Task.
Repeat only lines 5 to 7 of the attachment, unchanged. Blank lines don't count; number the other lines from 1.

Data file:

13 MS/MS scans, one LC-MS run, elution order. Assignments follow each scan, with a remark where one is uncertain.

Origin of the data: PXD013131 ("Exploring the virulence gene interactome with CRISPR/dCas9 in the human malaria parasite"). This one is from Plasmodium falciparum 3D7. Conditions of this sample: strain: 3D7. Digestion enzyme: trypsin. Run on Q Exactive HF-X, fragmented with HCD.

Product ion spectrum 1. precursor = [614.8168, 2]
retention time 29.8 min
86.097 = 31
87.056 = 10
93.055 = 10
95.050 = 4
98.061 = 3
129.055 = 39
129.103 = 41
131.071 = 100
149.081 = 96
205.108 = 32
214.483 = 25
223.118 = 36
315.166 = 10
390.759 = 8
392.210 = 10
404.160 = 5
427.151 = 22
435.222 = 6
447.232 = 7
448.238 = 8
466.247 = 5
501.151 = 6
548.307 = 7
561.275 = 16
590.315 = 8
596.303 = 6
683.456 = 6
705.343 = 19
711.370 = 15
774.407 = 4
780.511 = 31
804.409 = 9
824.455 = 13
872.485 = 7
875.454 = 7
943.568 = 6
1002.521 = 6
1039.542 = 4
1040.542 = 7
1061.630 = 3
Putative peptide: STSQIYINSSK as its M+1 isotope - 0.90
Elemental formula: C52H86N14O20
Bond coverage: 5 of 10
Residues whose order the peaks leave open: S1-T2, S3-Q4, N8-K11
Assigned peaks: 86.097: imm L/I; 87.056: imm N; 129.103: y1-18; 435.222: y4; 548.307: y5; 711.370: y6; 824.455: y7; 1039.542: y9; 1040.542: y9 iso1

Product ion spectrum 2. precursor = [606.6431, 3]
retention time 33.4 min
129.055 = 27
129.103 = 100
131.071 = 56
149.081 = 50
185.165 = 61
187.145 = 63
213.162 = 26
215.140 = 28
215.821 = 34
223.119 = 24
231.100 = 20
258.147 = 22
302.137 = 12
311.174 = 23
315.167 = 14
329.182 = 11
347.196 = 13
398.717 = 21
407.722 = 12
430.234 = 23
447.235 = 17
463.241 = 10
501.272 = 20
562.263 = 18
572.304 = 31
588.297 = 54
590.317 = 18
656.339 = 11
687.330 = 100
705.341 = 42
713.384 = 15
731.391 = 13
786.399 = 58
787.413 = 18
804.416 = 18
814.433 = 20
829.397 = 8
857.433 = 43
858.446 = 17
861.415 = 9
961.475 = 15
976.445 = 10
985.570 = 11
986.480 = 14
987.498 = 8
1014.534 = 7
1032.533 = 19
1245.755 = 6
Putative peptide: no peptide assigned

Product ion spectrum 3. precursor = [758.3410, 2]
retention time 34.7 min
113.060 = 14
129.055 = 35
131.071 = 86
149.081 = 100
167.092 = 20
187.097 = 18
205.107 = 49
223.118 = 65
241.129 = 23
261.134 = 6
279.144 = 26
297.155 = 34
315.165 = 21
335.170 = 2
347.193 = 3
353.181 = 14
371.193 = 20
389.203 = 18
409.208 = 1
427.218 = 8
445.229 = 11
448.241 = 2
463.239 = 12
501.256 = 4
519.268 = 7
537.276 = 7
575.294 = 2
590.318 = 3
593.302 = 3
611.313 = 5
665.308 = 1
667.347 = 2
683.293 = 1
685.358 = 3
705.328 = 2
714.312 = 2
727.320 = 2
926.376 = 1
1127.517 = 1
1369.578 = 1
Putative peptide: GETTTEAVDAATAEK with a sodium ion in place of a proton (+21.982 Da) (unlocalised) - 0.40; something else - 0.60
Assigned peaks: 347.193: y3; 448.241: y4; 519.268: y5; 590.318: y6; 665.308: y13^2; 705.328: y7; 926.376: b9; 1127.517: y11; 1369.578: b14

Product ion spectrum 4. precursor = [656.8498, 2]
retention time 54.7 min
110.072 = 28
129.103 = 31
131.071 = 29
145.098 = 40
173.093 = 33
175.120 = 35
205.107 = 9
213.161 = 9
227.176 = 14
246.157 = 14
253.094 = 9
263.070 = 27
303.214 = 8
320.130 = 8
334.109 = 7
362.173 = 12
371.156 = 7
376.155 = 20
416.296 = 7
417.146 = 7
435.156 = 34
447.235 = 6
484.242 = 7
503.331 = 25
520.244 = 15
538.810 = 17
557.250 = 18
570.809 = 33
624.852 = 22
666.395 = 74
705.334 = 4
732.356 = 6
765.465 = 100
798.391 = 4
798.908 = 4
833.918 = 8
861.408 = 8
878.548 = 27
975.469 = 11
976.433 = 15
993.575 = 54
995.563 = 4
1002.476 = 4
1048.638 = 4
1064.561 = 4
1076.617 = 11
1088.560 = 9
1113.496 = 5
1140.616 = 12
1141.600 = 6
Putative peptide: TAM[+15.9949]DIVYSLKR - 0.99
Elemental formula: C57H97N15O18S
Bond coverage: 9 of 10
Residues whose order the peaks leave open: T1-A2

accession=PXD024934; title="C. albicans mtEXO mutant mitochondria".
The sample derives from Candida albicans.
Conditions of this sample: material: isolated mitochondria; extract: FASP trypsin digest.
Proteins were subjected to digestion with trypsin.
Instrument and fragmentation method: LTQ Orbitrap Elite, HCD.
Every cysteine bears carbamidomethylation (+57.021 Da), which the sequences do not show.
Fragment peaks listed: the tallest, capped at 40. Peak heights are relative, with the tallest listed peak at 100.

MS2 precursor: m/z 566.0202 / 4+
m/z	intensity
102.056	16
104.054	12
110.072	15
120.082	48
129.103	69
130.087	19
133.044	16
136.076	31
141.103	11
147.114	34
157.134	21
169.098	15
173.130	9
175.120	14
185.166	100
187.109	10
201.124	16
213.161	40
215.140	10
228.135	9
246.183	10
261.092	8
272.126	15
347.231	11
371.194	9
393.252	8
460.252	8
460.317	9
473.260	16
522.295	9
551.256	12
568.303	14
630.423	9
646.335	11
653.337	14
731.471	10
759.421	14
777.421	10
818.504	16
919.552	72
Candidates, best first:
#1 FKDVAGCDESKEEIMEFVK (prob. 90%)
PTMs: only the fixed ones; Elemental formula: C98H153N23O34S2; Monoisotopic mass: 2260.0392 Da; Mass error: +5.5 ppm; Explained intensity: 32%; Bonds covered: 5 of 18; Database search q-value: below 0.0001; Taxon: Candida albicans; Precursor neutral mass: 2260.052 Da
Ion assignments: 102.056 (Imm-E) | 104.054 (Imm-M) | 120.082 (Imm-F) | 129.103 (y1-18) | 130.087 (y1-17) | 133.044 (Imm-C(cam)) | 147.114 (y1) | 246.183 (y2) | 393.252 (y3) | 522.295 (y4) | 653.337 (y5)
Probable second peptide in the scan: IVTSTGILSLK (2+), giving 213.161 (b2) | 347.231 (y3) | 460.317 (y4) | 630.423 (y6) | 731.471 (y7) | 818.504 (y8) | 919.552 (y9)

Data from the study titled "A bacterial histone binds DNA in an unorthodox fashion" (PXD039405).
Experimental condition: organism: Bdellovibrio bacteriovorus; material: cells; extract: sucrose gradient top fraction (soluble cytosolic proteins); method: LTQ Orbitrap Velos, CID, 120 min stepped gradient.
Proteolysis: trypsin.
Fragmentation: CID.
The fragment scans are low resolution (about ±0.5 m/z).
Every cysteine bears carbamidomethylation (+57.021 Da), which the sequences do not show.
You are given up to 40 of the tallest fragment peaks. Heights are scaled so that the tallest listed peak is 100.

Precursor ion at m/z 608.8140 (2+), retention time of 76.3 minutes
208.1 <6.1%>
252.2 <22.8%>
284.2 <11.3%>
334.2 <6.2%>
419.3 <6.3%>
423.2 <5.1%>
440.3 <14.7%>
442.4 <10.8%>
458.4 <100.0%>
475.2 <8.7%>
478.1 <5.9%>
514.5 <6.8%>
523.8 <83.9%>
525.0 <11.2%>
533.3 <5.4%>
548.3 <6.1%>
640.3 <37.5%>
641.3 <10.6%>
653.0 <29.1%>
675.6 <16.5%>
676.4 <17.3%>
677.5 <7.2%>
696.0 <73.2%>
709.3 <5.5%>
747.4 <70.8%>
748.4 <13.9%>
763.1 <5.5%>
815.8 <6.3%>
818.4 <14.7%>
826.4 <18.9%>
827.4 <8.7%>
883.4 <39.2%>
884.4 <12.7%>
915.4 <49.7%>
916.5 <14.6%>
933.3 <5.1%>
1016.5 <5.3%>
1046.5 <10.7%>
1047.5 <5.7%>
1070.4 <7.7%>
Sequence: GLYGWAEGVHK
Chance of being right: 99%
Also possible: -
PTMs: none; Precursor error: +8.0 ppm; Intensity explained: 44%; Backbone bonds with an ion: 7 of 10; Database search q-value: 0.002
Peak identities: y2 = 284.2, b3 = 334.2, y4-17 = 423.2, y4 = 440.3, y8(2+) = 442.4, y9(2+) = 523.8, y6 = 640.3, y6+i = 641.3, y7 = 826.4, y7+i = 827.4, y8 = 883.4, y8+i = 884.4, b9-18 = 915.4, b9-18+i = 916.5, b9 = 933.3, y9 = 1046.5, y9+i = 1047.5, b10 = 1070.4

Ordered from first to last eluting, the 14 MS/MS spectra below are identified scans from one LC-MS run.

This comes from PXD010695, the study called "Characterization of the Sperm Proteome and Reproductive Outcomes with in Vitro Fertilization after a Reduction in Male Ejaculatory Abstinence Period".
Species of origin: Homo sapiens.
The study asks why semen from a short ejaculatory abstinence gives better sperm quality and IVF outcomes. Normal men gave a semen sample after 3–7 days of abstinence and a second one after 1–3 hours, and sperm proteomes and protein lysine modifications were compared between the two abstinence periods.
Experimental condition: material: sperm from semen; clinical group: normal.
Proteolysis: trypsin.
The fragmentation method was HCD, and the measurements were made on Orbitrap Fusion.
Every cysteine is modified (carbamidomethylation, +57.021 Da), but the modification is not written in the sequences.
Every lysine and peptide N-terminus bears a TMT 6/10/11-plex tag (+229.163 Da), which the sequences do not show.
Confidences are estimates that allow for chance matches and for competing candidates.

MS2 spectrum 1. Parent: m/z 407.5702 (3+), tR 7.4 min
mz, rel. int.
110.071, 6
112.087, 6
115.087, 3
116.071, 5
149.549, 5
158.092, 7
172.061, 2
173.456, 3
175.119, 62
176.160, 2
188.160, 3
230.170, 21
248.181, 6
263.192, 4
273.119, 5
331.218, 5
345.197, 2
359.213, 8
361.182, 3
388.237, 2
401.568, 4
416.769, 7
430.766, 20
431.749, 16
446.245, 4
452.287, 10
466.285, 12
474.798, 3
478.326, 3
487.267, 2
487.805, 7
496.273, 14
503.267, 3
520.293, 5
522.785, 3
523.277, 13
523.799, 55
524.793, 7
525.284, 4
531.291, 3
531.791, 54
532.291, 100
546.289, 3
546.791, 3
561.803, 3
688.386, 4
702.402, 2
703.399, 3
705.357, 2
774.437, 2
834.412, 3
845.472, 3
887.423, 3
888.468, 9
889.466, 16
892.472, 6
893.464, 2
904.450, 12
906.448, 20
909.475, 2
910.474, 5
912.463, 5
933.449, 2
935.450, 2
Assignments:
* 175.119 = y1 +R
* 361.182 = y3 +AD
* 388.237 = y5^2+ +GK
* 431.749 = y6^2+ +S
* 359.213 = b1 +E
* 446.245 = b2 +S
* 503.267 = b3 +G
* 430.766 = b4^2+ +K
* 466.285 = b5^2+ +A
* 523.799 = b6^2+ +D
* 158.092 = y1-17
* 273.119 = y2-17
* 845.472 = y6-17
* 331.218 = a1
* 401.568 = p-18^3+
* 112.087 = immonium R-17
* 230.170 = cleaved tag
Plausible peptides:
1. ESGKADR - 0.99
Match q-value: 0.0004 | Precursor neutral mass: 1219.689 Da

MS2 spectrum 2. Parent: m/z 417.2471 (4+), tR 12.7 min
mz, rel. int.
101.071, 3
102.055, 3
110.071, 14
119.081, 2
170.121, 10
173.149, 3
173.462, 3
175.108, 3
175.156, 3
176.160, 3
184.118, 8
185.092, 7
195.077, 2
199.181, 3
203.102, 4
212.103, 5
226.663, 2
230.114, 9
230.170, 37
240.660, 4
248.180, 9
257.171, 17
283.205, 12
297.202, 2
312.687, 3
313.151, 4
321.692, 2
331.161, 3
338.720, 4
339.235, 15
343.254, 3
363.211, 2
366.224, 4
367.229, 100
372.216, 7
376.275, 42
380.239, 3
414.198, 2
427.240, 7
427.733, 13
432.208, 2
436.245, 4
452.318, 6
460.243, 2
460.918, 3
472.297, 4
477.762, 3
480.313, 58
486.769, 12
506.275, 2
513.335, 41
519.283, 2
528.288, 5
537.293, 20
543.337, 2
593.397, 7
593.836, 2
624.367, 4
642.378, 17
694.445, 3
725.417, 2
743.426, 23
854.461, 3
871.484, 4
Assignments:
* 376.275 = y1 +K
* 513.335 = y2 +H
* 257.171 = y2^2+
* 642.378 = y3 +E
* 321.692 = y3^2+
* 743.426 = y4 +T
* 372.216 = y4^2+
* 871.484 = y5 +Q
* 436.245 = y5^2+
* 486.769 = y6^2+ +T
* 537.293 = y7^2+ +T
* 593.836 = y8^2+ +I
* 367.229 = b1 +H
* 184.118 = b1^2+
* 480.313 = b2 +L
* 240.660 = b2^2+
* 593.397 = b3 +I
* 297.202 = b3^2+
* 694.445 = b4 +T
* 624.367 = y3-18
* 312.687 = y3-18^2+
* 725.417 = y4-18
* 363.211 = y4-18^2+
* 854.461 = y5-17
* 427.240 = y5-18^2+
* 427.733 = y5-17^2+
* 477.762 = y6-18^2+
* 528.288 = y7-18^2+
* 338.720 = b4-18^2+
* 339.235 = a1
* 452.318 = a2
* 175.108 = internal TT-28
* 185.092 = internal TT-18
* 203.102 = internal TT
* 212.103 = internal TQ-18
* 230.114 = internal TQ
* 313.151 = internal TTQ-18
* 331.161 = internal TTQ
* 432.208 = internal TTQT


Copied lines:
86.097 = 31
87.056 = 10
93.055 = 10